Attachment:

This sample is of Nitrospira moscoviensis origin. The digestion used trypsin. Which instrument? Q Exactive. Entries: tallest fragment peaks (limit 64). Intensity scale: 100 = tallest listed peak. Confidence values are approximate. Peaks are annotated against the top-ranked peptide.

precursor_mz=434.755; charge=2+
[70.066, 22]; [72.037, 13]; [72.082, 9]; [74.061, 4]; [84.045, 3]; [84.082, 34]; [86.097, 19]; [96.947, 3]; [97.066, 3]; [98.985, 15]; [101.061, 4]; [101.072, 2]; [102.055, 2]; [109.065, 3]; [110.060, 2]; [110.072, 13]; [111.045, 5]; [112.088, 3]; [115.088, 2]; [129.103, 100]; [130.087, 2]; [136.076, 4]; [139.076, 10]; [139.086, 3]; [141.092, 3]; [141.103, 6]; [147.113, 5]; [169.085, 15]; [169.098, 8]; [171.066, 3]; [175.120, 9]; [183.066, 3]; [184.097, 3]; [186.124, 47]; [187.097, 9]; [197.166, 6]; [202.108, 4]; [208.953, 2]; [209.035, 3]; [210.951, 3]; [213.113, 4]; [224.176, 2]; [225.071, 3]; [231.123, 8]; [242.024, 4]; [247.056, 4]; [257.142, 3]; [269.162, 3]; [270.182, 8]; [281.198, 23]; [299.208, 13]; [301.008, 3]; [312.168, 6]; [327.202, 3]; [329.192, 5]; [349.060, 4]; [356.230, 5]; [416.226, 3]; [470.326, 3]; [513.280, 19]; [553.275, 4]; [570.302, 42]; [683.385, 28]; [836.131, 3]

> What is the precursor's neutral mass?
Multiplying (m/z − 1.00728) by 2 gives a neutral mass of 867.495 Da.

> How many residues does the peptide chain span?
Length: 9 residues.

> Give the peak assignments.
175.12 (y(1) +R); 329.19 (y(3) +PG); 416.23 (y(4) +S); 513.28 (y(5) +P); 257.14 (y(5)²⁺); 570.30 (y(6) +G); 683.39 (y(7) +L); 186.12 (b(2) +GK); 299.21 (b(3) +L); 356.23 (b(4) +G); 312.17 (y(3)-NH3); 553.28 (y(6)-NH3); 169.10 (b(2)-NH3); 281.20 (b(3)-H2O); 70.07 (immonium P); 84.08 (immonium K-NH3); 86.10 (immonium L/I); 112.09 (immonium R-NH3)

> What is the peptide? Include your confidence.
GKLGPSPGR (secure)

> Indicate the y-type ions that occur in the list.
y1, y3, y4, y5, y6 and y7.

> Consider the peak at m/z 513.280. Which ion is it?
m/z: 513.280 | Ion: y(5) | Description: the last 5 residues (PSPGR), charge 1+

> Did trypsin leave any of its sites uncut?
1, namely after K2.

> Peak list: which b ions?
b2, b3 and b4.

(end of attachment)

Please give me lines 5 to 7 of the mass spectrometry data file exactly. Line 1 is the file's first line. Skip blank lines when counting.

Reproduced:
Multiplying (m/z − 1.00728) by 2 gives a neutral mass of 867.495 Da.

> How many residues does the peptide chain span?
Length: 9 residues.